Let's Get Messy!

The Benefits of Messy Play

By Stephanie Kovacs, Growing Together Pediatric Therapy November 29, 2018

What a Mess!

If you’ve ever left your child unattended for a moment while finger painting or turned your head to grab something while feeding your baby a nice big bowl of colorful puree; I’m sure you’d agree each of these situations should come with the warning: 

“DANGER: expect more mess than you can possibly imagine!” 

We love them, but it’s impressive how talented kids can be at making a mess.  Now that I spend my days playing with kids as a pediatric occupational therapist, believe me - I know how cringe-worthy it might be to read what I’m about to say, but…Messy play is exactly what our kids NEED!

Wait, Messy is…Good?

By interacting with different mediums like food, art supplies, mud, grass, etc., a child is learning about their world and developing their sensory systems to understand what things feel like and how to interact with different materials. When they are touching, squeezing, throwing, building, scooping, and manipulating these materials in different ways, their brain is getting a ton of feedback! It helps them learn what that material feels like on their skin, what it does when you squish it or move it, and so much more. Some textures feel wet, some feel dry; some feel soft, some textures feel hard; some materials crumble when you squeeze them, some squish and ooze out of your hand; some materials like sand you can build with, and some are more fluid and need to be in a container to stay put. 

Playing and getting messy isn’t just a fun way of spending a few hours; it’s how kids learn and develop their skills. What may look like executing a simple task, playing with toys, or sifting through different materials, is actually a very productive and engaging task for the child! Playing with different toys and materials is productive in encouraging a child’s tolerance for different textures and temperatures, and serves as a foundation for tolerating an increased range of textures in food, different textures of clothing, playing barefoot, etc. I acknowledge that many of us (myself included) will continue to cringe seeing our child running around barefoot outside in the dirt and then barreling into the house with muddy feet, but hey, they were doing their job as children by playing and learning! Sure, you will still have to mop the floor after this “learning experience,” but at least you can feel a little less stressed knowing how important making a mess can be!

The following is a list of tactile activities for kiddos, using materials many of us frequently have around their house!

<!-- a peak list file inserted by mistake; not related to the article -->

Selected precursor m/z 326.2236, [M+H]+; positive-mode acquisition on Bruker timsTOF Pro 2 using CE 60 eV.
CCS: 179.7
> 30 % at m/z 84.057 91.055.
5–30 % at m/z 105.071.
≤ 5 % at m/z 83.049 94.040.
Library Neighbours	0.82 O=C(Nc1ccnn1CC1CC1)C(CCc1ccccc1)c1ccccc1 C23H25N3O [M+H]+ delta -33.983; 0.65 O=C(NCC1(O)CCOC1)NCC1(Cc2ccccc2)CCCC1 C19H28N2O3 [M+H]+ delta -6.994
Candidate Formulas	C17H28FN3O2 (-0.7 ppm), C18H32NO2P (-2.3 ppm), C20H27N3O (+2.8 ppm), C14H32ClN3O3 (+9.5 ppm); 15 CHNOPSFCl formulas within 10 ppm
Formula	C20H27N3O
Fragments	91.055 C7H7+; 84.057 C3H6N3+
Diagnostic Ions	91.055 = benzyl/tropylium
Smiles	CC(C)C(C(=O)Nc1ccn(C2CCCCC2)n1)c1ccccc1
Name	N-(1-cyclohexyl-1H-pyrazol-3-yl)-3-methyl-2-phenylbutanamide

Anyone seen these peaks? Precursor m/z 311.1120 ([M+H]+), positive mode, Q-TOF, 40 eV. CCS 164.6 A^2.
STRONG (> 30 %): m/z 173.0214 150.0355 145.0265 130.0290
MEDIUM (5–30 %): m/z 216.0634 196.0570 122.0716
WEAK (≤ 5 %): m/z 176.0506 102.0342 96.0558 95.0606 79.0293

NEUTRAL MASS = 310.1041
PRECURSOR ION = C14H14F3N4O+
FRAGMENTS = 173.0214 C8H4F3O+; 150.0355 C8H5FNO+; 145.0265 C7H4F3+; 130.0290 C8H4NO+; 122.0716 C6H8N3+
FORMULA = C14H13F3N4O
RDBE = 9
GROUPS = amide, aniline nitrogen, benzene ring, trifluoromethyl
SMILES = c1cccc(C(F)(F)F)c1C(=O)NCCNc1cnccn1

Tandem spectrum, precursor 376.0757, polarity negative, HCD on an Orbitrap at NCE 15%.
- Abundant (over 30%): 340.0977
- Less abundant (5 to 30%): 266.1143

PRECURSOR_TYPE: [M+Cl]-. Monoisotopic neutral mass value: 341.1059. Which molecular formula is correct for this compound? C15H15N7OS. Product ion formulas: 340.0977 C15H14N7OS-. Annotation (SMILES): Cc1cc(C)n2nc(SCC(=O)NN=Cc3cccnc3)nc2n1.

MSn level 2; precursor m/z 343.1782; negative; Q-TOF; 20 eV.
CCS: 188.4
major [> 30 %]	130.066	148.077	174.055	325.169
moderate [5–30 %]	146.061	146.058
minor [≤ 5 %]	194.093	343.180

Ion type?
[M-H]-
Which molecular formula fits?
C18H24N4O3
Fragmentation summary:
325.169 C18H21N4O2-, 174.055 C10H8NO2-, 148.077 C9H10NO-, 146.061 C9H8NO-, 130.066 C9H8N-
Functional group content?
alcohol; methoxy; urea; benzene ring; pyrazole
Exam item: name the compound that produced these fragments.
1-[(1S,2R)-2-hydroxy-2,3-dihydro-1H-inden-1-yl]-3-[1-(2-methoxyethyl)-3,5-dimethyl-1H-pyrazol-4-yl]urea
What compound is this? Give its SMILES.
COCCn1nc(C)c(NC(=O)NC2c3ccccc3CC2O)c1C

Messy ‘Sketti
Cook up plain spaghetti and put it in a large bin to play with.
Variations to target skills:
o Add playdough scissors for early scissor skills
o Use tweezers or tongs to get the “worms” in the jar to work on fine motor skills
o Give them a little tray of paint and a brush and let them paint the spaghetti (fine motor skills…but this is just fun!)

Splendiferous Shaving Cream
Put shaving cream in a large bin or on a baking sheet.
Variations to target skills:
o Make a car wash! Add mini cars to the shaving cream and then have a separate bin where they can use a spray bottle/turkey baster/eyedropper
to clean them off with water
o Spread out shaving cream on a baking sheet. Have them use a few drops of food coloring spread across the shaving cream. With a toothpick or craft stick, swirl and make a colorful “marbling” effect!
o Add a few cubes of colored water (or Kool-Aid for more of a scent!) into the bin and watch them melt and color the shaving cream

Shredded Paper Paradise
Instead of recycling your shredded paper, put it in a big bin to play with!
Variations to target skills:
o Grab paper with large grilling tongs, salad tongs, bowls, etc.
o Hide little mini Lego figures or mini animals in the bin. Wrap the little figures in large rubber bands or hair bands for an added fine motor
o Add a variety of little objects (different shapes, colors, textures, size, etc.) and play I-spy by finding items with a certain description. For example,
find something orange, or find something that is hard and round. This can easily be adapted for different ages and skill levels
o Hide puzzle pieces and set a timer for a few minutes. Set a longer time than they expect - we want our kids to feel successful!

Winter/Holiday Sensory
o Sort jingle bells into small jars

o Freeze small animal or dinosaur figures in ice cubes. To melt and save the animals, first have them sprinkle salt on the ice, then use spray bottles or turkey basters with warm water to “melt the icecap”.

o Use bits of wrapping paper or ribbon to practice cutting

o Make fake snow and play with sand castle tools (cloud dough: 3 cups flour and 1 cup baby oil)

While messy activities are not usually quite as fun for the parent, you can take steps to make cleanup quicker and easier. Put a large sheet or dollar-store shower curtain on the floor under the table, put kiddos in old clothes (or little to no clothes!), follow up with bath time right after, have the kids participate in clean-up (vacuum, washcloths, dustpan, spray bottles with water
and some washrags, etc.) or do the activities outside on a warm day! And even if there is a little mess, put on your best calm and collected parent face and watch as your little ones grow
and play right in front of your eyes!

Please note: If your child has difficulty tolerating messy play or presents with some of the difficulties with sensory processing listed above (i.e. aversive to eating or touching certain textures, difficulty tolerating teeth-brushing, etc.), this does not necessarily indicate that your child has difficulties with sensory processing.

 If you do have questions about sensory processing or difficulties your child might be having, feel free to reach out to Stephanie at Growing Together Pediatric Therapy
Phone at 312-358-1674
You can also visit them on the web at